Community Research and Development Information Service - CORDIS


Teraki Report Summary

Project ID: 728969

Periodic Reporting for period 1 - Teraki (Making Big Data Small for the Internet of Things)

Reporting period: 2016-07-01 to 2016-12-31

Summary of the context and overall objectives of the project

The data revolution is progressively arriving to the vehicles we drive in our daily routine. Our cars (even the old ones) are equipped with a large set of sensors which generate huge amounts of information regarding different parameters such as engine performance, location or driver behaviour. At the same time, the Internet of Things (IoT) trend, is gaining traction across transportation industries. The result of thousands of in-vehicle sensors and IoT is the connected car or connected vehicle movement. This technology, if widely adopted, could revolutionise mobility in terms of road safety and traffic management, while having major environmental impact, representing a big step forward for society.
However, the services related to connected vehicle trends, and later on the autonomous vehicle, will generate a huge amount of information which should be send over the air to provide new services such as: predictive maintenance, real-time traffic and fleet management, usage-based insurance or even autonomous driving. The total amount of data can potentially reach 1300 Billion GB per year, which will largely overcome current cellular network capacity, making this services non-feasible at large scale. Moreover, even if some of this services are available through new communication standards such as 4G-LTE or 5G, sending such amount of information will be prohibitively expensive. At TERAKI, we have developed a breakthrough compression algorithm that will be the key enabling technology for new business models on the connected vehicle industry. We achieve and average data reduction rate of 90% on a wide range of in-vehicle sensors (thus, sending 10 times less information), while reaching a reconstruction accuracy of 99%. This will allow us to unlock the provision of new data-intensive connected services while extremely reducing the cost of existing ones.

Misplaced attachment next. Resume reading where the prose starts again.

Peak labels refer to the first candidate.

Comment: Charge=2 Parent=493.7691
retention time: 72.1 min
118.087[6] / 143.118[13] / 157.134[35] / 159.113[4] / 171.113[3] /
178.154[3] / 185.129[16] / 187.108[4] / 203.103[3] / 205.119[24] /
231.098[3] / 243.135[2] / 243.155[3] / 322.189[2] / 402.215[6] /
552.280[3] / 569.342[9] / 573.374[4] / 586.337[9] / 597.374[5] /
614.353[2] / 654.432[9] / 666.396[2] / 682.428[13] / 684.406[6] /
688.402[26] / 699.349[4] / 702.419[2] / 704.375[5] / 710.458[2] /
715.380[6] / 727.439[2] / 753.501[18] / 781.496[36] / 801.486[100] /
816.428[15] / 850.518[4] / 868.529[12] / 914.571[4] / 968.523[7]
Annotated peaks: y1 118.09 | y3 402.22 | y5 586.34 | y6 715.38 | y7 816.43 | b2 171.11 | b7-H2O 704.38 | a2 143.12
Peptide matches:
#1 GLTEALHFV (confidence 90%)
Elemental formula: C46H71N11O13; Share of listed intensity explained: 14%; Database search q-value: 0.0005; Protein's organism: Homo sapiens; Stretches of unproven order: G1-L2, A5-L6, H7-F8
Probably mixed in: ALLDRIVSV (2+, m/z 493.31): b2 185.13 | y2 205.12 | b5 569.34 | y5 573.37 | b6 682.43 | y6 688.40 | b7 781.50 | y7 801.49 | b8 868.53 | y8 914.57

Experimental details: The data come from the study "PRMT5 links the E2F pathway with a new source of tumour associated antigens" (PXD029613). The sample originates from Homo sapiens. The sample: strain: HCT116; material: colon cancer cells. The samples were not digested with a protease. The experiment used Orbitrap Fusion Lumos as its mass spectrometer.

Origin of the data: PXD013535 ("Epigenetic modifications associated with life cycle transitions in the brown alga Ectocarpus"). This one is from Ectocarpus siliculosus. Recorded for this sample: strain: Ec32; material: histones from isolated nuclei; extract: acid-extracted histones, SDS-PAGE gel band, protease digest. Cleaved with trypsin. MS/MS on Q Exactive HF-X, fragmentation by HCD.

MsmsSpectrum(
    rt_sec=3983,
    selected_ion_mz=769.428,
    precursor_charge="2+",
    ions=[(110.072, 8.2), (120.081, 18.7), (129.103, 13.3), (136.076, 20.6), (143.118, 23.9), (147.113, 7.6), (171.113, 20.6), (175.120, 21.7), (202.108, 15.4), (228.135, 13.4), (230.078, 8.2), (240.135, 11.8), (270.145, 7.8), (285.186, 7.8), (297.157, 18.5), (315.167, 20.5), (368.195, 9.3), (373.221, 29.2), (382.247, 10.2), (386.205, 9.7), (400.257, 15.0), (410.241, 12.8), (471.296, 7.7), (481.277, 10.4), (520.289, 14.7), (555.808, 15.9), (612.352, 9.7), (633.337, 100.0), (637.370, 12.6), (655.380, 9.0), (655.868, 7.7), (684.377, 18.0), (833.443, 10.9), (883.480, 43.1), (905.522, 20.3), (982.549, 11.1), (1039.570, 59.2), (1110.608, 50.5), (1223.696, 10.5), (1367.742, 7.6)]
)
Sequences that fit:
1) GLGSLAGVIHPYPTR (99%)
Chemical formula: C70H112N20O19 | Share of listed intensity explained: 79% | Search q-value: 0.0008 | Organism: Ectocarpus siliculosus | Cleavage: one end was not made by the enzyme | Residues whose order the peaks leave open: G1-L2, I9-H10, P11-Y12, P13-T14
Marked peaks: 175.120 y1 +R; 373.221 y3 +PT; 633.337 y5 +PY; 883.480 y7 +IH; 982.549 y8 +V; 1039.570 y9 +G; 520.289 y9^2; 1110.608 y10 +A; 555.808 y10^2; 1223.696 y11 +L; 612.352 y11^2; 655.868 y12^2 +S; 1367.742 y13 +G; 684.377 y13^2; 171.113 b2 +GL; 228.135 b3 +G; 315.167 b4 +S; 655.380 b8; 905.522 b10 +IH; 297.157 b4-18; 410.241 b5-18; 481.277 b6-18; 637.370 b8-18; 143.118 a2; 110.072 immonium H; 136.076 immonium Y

With the present project, we aim at introducing improvements on our current solution that will allow us to increase even more the reduction rate and the accuracy, while building a scalable architecture ready for a mass-market adoption. After analysing both the market opportunities and the technical feasibility we decided to apply for the phase 2.

Work performed from the beginning of the project to the end of the period covered by the report and main results achieved so far

During the phase 1, we have carried out mainly the following tasks: 1) Market and business plan assessment, 2) Validate assumptions with our customers and analyse risks, 3) Technical and logistic feasibility, 4) Certification and regulatory analysis, 5) Intellectual property study and 6) we build a Detailed work plan for Phase 2 application.
We have defined the main objectives to be fulfilled to convert our prototype into a product and also defined a detailed technical roadmap to ensure a proper execution of all the tasks. We confirmed that we have the internal capabilities to successfully implement all the envisaged developments except: High performance computing and code parallelization, high scalability of backend systems and development of SDKs microcontrollers. To cover this needs we looked for the best subcontractor in this regard.
From the other side, we corroborated our freedom to operate and planned our future protection strategy as well as assessed the main certifications/standards we need to fulfil to sell our product. Finally, after analysing the market conditions of several IoT verticals, we concluded that the transportation segment is the most adequate to fit our solution, in particular the “connected vehicle” which fits under the road transportation sub-segment. We confirmed the hypothesis by having direct interviews with 2 of the largest automotive manufacturers in Germany.
Based on our potential customer’s pains and requirements, we also defined the business model and pricing strategy that better suits them and, at the same time, maximizes our margin and revenues.
After corroborating that our expansion and implementation plans are feasible, we decided to apply for a phase 2 under the SMEI.